You have totally missed the point, which could have been avoided if you'd read the conversation on the economy of violence between Brandon and myself.

I have read it, and you’re making the same mistake you did in that conversation. Nobody is claiming that God says to Himself, “Hey, this universe I made is good… boringly good. I think I’ll create some sin to spice it up a bit. And if anybody calls Me out on it, I’ll just throw in some good at the end to cover for it. Mwah-ha-ha-ha!!!” God does, however, have to conserve everything in existence, even you, even your freely chosen acts of ill will. Or else your will would not exist to choose evilly. It is wrong to call this “God doing evil”. It is right to call this primary causation. Maybe it would make you feel better to say not ”God commanded the Israelites to kill the Canaanites”, but rather ”God permitted the Israelites to kill the Canaanites”.

Consider a student who fails an examination because he didn’t do any studying. Is it right to say the that the teacher gave him a failing grade? Well, we might say that the student effectively gave himself a failing grade by not doing the work. After all, a good teacher does not will that any of his students fail. And yet it is also correct — literally speaking, it is more correct — to say that it was the teacher who gave the student the failing grade. You can accuse the teacher of wallowing in an pedagogy of violence if you want, but the teacher has done nothing wrong.

I'm of the mind that our current natural order--which is certainly red in tooth and claw--did not exist in Eden.

Sure, because Eden was not “natural” — it was a garden, not a jungle. The very word “garden” indicates something that is tended, as opposed to an unrestrained wilderness.

Because to claim that death is natural is to reject the entire logic of scripture:

Like Gen. 3:22? You still haven’t supplied your interpretation of the various passages which seem obviously to acknowledge that God controls everything, even death. Rewriting Scripture to get around all the verses where God explicitly claims sovereignty over life and death, over joy and grief, where He commands the death penalty, where He sends us punishment or trials, etc. is a tall order, but it might at least shed some light on the context you’re applying here. I especially want to see what you do with the law concerning circumcision. Going by what you’ve said, God could not command someone to inflict pain on an innocent child, so you’ll basically have to cut out (so to speak) that part of the Bible.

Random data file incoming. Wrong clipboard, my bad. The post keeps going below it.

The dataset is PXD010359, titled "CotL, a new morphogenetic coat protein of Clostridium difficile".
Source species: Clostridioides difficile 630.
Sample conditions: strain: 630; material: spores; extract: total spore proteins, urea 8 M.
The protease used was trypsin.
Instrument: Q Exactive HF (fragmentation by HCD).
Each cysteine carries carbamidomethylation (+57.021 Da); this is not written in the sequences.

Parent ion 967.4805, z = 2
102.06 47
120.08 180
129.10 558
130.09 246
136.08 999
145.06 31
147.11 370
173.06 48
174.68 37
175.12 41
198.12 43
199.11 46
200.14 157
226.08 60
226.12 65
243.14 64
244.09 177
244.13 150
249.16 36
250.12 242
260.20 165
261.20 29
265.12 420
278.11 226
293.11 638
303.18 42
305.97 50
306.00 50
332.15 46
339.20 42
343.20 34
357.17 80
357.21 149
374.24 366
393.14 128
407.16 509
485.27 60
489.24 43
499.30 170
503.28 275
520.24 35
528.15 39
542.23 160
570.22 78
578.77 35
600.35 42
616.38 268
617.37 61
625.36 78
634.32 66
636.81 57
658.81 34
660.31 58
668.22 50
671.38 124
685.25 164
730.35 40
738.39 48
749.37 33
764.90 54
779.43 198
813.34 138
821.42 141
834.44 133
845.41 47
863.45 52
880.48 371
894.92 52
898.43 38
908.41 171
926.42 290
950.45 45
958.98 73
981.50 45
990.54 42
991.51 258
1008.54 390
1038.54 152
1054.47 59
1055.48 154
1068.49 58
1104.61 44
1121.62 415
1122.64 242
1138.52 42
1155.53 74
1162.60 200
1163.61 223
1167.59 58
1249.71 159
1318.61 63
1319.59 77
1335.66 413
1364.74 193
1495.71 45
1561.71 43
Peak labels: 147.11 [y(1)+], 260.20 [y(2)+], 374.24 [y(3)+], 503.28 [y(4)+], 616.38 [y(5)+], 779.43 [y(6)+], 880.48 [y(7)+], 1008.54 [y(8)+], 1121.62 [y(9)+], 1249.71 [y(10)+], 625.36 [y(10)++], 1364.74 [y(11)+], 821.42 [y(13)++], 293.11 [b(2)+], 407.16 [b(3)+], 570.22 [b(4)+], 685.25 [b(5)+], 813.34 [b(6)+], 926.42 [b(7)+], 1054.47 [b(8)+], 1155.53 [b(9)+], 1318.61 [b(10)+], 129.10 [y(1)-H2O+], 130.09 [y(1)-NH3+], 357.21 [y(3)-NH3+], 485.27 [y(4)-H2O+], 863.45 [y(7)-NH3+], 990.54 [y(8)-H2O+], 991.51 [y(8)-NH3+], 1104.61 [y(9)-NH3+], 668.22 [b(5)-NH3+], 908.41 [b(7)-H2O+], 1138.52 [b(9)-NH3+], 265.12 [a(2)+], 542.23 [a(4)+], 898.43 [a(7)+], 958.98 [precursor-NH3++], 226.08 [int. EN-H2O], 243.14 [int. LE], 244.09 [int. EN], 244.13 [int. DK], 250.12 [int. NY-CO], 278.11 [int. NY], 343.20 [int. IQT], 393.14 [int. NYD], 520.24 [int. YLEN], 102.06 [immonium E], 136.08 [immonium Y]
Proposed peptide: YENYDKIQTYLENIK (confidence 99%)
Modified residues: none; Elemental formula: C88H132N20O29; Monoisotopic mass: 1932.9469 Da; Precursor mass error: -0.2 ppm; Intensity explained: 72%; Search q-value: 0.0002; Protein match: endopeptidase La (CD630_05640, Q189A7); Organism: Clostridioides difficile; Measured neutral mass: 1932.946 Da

Step2 said...

The other is pointing out that it is not intrinsically evil for God to take human life.

Ben, you should stop conflating God taking life with humans taking life. That is one of the main distinctions in play here and you keep treating it like they are the same thing. To go back to what I wrote near the beginning, God’s morality cannot be transferred to humans. As far as I'm concerned you’ve already granted this point in saying God cannot command torture, so I'm not okay with you playing games with it now.

Tony said...

Step2, I am curious: what would you say about angels? Is it intrinsically wrong for angels to take innocent human lives?

JB said...

If there comes a moment, wherein the will enjoys a certain primacy, even with Scotus but not the voluntarists who followed, it arrives within the context of an epistemic movement, wherein the intellect's moment will have necessarily preceded it. The will and intellect are integrally related. There can be no authentic or free act of pathos apart from its relationship to logos and ethos.

Faith ensues in the wake of certain preambles, even if, for many, those presuppositions are implicit.

It seems to me that the demands of epistemic virtue obligate one, who pursues truth, to at least provisionally adopt a realist metaphysic, then to exhaust all available strongly inferential knowledge, for example, pursuing logical soundness through formal, discursive, syllogistic reasoning, then to examine, even, all weakly inferential reasoning, for example, using inductive, abductive and retroductive or inference, or informal reasoning, which accounts for much of what is called intuition.

Beyond these inferential cycles, even when explanatory adequacy, empirical verification and falsification elude us and the conclusions of rational demonstration are unavailable, our meta-interpretive stances still aspire to a plausibility that requires external congruence, internal coherence, logical validity, interdisciplinary consilence, hypothetical consonance & fecundity, abductive facility, ontological parsimony, existential actionability, evaluative appeal, and so on.

This is not to suggest that all believers are consciously competent and can articulate philosophical presuppositions, explicitly, but it is to acknowledge that a great deal of what we call common sense reflects these implicit, unspoken assumptions, which have accumulated in our traditions. Yes, this is as true for scientism as it is for classical theism.

When the will enjoys its primacy, it will have scaled the epistemic cliffs to an appropriate height and suitable hermeneutical angle, prior to taking its leap of faith, plunging courageously and fruitfully into an ocean of love, buoyed by its mysteries, guided by its hagiographic beacons.

If not, one will learn the hard way, that without reasonable preambles, without establishing at least a modicum of epistemic parity with other meta-interpretive stances, which have no too little performative significance, existentially, even when adding no new informative significance, evidentially, one can land in rather treacherous, fideistic waters or even perish on the nihilistic rocks, below.